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Academic nicety – or sensible choice?

‘Twelve years ago I crossed the line between clinician and patient when, at the age of 33 years, I found out that I had breast cancer. At the time, I was doing a PhD about the problems of using randomised controlled trials (RCTs) to assess the effectiveness of treatments in my own discipline (orthodontics).

During my research, I had become aware of the benefits of taking part in clinical trials and, ironically, the uncertainties about treating younger women with early breast cancer. So at the time of my diagnosis I asked my consultant if there were any RCTs that I could take part in. His response shocked me. He said that I “must not let academic niceties get in the way of the best treatment for me”.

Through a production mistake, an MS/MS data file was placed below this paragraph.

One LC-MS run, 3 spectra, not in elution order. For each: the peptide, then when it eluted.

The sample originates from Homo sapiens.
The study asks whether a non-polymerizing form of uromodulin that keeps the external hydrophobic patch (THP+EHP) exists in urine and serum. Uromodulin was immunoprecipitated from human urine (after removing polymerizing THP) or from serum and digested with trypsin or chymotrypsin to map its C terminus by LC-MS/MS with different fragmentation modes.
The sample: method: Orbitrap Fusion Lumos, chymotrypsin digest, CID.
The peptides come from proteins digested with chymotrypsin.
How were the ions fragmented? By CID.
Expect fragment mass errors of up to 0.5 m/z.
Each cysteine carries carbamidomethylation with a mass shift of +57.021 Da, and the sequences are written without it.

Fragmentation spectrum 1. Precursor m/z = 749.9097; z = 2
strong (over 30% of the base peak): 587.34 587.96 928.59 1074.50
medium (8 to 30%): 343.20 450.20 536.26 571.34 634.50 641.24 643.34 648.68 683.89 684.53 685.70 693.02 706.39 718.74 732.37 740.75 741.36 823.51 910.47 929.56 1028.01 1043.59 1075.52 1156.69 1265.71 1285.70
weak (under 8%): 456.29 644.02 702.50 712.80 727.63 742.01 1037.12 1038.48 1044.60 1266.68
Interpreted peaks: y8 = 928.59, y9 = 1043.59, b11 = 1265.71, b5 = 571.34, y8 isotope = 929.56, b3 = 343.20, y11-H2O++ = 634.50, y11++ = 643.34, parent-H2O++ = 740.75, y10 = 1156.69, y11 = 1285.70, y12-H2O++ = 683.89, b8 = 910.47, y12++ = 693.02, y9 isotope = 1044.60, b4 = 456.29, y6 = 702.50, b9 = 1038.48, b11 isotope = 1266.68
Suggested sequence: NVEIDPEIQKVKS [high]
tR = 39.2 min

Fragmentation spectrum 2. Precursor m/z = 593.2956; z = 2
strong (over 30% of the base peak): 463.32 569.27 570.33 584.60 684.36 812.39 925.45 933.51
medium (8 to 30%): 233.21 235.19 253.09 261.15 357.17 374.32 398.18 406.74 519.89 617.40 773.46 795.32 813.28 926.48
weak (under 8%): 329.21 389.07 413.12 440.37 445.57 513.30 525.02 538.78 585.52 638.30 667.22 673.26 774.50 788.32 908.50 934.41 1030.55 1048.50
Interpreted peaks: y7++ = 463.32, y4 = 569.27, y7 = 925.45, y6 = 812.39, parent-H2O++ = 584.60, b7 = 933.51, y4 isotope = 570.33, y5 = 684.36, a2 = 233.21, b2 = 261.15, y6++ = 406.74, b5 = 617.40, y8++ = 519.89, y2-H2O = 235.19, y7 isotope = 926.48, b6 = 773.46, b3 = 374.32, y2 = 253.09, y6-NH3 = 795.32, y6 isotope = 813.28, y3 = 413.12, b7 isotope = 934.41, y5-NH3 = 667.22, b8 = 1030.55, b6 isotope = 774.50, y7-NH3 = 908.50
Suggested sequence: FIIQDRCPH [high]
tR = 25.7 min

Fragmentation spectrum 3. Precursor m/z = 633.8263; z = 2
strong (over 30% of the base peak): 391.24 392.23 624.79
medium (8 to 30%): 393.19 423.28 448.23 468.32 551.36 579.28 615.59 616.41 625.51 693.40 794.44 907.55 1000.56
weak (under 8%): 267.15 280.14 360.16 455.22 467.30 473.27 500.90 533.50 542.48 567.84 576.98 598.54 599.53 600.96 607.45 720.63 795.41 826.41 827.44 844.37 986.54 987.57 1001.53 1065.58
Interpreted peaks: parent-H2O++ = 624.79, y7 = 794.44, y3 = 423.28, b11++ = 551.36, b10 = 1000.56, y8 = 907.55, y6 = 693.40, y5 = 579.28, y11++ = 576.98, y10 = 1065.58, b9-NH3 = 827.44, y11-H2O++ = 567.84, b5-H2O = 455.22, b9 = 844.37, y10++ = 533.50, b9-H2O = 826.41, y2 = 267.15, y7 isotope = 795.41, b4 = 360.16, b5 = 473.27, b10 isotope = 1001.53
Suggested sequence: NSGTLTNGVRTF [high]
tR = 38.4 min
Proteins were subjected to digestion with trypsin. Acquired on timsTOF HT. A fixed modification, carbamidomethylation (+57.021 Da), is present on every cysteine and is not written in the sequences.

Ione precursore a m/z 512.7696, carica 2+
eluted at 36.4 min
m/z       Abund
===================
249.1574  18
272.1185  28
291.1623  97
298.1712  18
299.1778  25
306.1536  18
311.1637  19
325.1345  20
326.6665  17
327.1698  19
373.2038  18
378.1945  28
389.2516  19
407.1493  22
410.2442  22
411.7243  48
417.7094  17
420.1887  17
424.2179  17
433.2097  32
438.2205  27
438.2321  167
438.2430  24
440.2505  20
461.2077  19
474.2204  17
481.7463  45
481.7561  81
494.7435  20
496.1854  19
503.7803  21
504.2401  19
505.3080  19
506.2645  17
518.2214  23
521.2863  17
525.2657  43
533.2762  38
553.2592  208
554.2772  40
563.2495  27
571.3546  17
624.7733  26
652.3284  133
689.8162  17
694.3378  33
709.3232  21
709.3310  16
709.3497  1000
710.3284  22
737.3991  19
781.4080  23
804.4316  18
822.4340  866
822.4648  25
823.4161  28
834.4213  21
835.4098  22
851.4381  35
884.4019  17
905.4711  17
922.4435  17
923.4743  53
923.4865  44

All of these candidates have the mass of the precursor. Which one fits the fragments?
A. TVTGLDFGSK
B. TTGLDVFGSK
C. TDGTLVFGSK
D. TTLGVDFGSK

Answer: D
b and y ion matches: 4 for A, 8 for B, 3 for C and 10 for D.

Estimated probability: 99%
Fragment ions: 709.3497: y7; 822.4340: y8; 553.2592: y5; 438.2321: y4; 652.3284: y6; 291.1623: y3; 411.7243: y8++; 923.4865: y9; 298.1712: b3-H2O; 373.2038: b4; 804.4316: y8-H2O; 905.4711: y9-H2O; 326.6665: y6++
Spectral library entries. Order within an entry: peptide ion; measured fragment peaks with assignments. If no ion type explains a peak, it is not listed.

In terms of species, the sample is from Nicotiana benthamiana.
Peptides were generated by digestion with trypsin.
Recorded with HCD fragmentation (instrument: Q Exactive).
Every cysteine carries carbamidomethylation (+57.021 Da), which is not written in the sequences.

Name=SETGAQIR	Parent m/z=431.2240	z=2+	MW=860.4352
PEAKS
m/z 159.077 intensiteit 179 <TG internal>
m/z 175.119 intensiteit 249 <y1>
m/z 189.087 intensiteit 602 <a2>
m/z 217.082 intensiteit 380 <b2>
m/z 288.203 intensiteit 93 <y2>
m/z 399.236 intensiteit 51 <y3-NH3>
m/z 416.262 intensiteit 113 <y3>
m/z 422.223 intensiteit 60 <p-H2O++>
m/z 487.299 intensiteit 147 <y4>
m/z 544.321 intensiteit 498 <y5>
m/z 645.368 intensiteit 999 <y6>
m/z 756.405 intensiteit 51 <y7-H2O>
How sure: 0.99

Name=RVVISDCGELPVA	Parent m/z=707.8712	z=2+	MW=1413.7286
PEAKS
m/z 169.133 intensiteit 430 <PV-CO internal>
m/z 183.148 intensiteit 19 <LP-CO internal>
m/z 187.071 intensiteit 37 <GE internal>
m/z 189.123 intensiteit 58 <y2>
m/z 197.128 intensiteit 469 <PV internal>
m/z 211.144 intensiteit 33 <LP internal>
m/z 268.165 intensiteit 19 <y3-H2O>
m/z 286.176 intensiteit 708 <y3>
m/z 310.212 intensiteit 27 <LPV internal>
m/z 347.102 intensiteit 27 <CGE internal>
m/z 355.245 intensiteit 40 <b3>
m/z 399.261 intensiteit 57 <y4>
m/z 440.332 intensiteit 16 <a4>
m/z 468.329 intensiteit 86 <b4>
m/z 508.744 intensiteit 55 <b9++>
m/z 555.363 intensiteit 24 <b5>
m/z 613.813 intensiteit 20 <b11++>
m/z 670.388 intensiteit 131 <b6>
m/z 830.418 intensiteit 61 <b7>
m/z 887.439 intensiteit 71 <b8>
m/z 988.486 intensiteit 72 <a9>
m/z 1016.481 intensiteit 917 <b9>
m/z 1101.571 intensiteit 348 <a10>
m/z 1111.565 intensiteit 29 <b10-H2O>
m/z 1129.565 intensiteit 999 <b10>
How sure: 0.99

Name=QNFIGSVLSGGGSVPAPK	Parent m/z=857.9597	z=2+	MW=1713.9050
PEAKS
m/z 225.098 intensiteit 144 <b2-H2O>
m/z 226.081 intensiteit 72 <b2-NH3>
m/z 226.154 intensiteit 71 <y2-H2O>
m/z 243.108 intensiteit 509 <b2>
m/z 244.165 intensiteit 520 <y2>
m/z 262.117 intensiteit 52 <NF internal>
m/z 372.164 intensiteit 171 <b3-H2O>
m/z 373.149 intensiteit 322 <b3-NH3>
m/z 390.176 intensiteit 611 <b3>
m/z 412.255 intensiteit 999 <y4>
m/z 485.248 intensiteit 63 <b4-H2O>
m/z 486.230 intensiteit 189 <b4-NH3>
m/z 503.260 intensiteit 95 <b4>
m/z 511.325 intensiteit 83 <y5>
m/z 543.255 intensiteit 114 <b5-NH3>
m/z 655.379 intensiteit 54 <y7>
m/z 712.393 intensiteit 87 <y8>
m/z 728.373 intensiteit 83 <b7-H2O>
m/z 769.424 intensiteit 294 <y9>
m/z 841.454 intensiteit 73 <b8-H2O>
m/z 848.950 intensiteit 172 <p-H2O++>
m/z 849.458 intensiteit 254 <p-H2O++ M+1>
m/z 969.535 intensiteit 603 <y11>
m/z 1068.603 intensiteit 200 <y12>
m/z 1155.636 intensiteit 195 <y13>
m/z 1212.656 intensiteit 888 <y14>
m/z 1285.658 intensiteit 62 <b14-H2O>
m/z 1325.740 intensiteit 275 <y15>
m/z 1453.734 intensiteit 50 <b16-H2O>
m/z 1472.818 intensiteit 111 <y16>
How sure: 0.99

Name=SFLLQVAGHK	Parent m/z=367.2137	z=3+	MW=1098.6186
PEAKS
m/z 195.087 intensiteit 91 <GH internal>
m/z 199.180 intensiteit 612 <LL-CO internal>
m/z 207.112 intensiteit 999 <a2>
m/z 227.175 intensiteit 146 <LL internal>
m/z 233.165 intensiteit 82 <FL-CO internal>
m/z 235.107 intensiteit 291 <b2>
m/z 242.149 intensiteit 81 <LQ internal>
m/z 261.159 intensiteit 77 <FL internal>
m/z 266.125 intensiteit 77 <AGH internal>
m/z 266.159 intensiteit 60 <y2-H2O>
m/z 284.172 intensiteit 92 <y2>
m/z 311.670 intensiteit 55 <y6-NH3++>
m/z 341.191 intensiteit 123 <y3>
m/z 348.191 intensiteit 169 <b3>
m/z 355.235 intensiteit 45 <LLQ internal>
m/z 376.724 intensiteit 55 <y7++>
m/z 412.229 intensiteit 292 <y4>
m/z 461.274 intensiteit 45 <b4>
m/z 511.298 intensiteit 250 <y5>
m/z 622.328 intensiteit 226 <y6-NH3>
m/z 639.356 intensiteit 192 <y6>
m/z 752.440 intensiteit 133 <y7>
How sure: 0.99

But what was the best treatment? I certainly didn’t know and also recognised that the profession was questioning what the optimum treatment was for early breast cancer in women younger than 50 years. So what was I to do?’

Harrison J. Testing times for clinical research. Lancet 2006;368:909-10.